Iraqi Kurdistan: The Ongoing Threat of Landmines
According to the Mines Advisory Group, Iraqi Kurdistan is one of the most densely filled mine zones in the world - Hikmet Marouf shares its experience of working as a de-miner in this area.
Clearing landmines is considered one of the most dangerous jobs in the world. But de-miners say it is much more a vocation than a job.
Eleven years ago, Hikmet Marouf, who is now 34, lost both his legs while clearing landmines in Iraq’s Kurdistan Region. But he does not regret working as a de-miner. “Each time I destroyed or detonated a landmine, I felt I saved a person’s life."
Marouf started working for the Mines Advisory Group (MAG), an international non-profit organisation in 1993, clearing landmines, unexploded ordnance and other remnants of conflict, which are active in large parts of Kurdistan Region.
Marouf says he does not know exactly how many landmines and ordnances he detonated during all the years he worked as a de-miner. "It’s like asking how many sunflowers you’ve eaten in your life”, he says.
He recalls working as part of a team in a village in Darbandikhan, where they exploded 100 tons of mortar in three months. The rockets were left by Saddam Hussein’s army.
According to MAG, Kurdistan region is one of the most densely filled mine zones in the world. Currently, there is at least one landmine for every person in the region.
During the eight-year Iran-Iraq war, the former Iraqi government of Saddam Hussein mined the border area with Iran to prevent the Iranian army from crossing over, but also to form a separation barrier between them and Kurdish peshmerga rebels.
The mines were also intended to force Kurdish villagers, who often sheltered the rebels, to move to the cities.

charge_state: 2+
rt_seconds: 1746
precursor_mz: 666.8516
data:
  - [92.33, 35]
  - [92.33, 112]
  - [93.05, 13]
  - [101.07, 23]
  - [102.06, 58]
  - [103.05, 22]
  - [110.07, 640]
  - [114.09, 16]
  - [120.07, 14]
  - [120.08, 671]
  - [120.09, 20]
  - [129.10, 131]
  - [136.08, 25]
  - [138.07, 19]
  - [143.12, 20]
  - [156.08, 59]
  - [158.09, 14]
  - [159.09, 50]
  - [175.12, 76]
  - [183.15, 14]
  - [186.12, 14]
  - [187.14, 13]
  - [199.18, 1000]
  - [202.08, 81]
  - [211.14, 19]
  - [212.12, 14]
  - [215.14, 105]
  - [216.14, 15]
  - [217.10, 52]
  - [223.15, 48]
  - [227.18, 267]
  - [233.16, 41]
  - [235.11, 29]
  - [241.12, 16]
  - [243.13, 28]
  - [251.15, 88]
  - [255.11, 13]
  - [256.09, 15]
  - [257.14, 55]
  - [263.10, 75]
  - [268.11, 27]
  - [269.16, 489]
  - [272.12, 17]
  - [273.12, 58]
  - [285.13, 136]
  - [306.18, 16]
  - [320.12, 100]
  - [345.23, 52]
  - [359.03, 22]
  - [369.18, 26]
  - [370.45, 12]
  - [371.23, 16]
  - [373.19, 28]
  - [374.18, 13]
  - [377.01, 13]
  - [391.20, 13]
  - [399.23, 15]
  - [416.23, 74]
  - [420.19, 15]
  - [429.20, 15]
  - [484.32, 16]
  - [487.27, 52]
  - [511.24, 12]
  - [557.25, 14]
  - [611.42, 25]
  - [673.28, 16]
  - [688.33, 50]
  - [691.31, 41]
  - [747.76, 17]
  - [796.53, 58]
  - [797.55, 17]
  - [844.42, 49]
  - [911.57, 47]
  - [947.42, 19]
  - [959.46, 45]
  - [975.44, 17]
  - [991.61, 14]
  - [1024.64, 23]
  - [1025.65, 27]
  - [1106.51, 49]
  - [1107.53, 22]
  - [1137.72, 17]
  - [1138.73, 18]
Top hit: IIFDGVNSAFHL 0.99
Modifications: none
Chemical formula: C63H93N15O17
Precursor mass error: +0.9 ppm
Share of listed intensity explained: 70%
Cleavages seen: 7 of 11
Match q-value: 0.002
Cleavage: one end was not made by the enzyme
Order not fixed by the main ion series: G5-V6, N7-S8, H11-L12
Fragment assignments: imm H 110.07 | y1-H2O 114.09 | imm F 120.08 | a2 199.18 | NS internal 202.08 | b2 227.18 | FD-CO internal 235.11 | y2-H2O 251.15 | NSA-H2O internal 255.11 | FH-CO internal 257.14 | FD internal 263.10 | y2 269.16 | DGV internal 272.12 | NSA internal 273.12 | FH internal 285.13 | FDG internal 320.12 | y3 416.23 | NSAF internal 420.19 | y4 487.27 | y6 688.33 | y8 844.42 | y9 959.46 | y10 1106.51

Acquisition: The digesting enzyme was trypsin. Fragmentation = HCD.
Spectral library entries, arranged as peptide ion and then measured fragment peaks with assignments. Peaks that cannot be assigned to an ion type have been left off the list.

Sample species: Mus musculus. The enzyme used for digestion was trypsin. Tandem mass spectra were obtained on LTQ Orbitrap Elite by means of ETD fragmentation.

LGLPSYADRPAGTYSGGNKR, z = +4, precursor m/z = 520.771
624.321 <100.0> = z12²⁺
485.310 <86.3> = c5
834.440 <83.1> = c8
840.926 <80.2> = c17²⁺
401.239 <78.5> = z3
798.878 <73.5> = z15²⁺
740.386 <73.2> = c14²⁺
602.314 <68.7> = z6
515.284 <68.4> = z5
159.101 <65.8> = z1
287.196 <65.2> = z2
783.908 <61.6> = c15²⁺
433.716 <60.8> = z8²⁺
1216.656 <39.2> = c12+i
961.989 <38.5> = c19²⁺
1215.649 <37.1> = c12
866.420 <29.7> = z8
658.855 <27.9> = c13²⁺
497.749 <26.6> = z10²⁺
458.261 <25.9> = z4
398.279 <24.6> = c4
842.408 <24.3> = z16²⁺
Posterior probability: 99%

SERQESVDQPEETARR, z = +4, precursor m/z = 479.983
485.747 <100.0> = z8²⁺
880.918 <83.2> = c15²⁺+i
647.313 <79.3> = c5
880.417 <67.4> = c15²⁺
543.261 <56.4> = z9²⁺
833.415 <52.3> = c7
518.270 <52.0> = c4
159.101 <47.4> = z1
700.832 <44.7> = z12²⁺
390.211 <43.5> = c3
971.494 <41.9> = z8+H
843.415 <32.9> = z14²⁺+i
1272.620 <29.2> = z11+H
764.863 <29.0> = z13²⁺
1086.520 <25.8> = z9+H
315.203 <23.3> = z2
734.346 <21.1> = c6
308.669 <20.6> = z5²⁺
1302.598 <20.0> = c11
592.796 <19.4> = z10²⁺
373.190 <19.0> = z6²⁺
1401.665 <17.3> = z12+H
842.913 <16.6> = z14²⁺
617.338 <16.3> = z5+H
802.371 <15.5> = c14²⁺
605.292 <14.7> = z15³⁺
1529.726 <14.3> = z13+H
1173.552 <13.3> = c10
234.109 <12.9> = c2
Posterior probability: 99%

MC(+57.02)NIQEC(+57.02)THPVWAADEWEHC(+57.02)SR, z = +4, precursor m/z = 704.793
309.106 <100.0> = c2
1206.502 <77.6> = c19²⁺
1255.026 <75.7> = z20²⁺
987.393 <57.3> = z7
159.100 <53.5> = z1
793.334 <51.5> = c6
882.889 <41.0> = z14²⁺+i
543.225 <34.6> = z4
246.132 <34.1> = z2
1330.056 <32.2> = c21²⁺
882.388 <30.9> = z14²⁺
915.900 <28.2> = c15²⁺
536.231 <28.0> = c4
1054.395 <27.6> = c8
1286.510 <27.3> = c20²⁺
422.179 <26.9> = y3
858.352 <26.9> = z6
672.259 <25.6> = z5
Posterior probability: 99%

Over the past 20 years, thousands of people have been killed and maimed by undiscovered devices. Moreover, landmines have had a devastating impact on the region’s economy, particularly agriculture and infrastructure.
To date, Kurdistan de-miners like Marouf have de-activated almost 2 million mines, clearing several million square meters of land. In addition, they have saved the lives of thousands people and animals.
Marouf says removing a mine or exploding ordnance needs a lot of courage and caution. The slogan they learnt was: "You cannot make a mistake with mines." Any mistake will be fatal.
Marouf and his colleagues lost many friends from mine explosions, and a number of Marouf’s friends have been left disabled like him.
The weakest mine available in Kurdistan is called M14. It is made in the United States, contains 29 grams of TNT and when it explodes under a person, can destroy limbs.
The most powerful anti-personnel mine in the region is the Valmara, which is made in Italy. It was a Valmara mine that blew off both Marouf’s legs on 20 July 2000, at eight o’clock in the morning in a field in Ahmed Klwan village in Penjwin district.
The minefield covered an area of 54,000 square metres, and had been a priority for MAG, since it was close to the community and three villagers of Ahmed Klwan had been injured there. Marouf and his team had spent three months working there.
"The mine changed all my dreams", says Marouf who graduated from the Sports Institute and was a football player. He underwent 26 surgeries, 20 of them in Kurdistan and 6 in Germany.
Today, Marouf is busy campaigning to improve the lives of landmine victims and disabled people in Iraq. He is setting up an organisation with other victims to lobby the Iraqi government to abide by international agreements on mines and disability rights.
In 2006, the Iraqi government signed the Ottawa agreement to ban and clear Iraq of landmines.
As disabled people in Iraq find it very hard to get jobs, one of his demands is that the government should impose a 5% quota of disabled employees in private companies, that come to work in Kurdistan.
Another major demand is that the government and private sector should take disability into account when designing buildings in cities and towns.
"I can’t go to many public places, like cinemas, theatres, clinics, restaurants, because their building designs aren’t suitable for disabled people," he says.
"I lived in Germany for three years and went everywhere without any problem or help. I felt normal, because in Germany, cities are built for all kinds of people. But here in Kurdistan, cities are built only for strong and physically healthy people."
So far, Marouf has been able to convince about fifty places in Suleimaniya city to make access for people in wheelchairs. These include restaurants, hotels, government establishments, as well as the school he works in.
As well as giving computer lessons in the school, Marouf also runs a website [kemendaman.com] for disabled people, giving them up-to-date information about health treatments and new technology to make their lives easier.